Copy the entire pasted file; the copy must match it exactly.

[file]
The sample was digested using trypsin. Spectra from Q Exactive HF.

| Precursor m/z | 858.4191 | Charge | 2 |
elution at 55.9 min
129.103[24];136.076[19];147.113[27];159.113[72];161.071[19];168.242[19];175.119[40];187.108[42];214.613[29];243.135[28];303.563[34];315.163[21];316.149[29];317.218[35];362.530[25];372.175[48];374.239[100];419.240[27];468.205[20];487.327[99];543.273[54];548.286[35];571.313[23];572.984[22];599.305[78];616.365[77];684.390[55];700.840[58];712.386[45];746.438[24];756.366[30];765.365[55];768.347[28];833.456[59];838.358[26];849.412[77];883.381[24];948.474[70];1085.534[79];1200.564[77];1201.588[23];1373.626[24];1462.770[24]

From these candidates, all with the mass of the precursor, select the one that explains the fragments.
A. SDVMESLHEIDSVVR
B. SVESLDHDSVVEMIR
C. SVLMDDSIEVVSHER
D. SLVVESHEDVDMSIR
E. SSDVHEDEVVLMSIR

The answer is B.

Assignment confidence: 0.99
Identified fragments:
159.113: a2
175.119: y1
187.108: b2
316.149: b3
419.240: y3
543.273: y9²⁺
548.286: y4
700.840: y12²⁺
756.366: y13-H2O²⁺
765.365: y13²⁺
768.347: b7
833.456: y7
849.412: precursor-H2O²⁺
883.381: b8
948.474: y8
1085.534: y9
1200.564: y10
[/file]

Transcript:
The sample was digested using trypsin. Spectra from Q Exactive HF.

| Precursor m/z | 858.4191 | Charge | 2 |
elution at 55.9 min
129.103[24];136.076[19];147.113[27];159.113[72];161.071[19];168.242[19];175.119[40];187.108[42];214.613[29];243.135[28];303.563[34];315.163[21];316.149[29];317.218[35];362.530[25];372.175[48];374.239[100];419.240[27];468.205[20];487.327[99];543.273[54];548.286[35];571.313[23];572.984[22];599.305[78];616.365[77];684.390[55];700.840[58];712.386[45];746.438[24];756.366[30];765.365[55];768.347[28];833.456[59];838.358[26];849.412[77];883.381[24];948.474[70];1085.534[79];1200.564[77];1201.588[23];1373.626[24];1462.770[24]

From these candidates, all with the mass of the precursor, select the one that explains the fragments.
A. SDVMESLHEIDSVVR
B. SVESLDHDSVVEMIR
C. SVLMDDSIEVVSHER
D. SLVVESHEDVDMSIR
E. SSDVHEDEVVLMSIR

The answer is B.

Assignment confidence: 0.99
Identified fragments:
159.113: a2
175.119: y1
187.108: b2
316.149: b3
419.240: y3
543.273: y9²⁺
548.286: y4
700.840: y12²⁺
756.366: y13-H2O²⁺
765.365: y13²⁺
768.347: b7
833.456: y7
849.412: precursor-H2O²⁺
883.381: b8
948.474: y8
1085.534: y9
1200.564: y10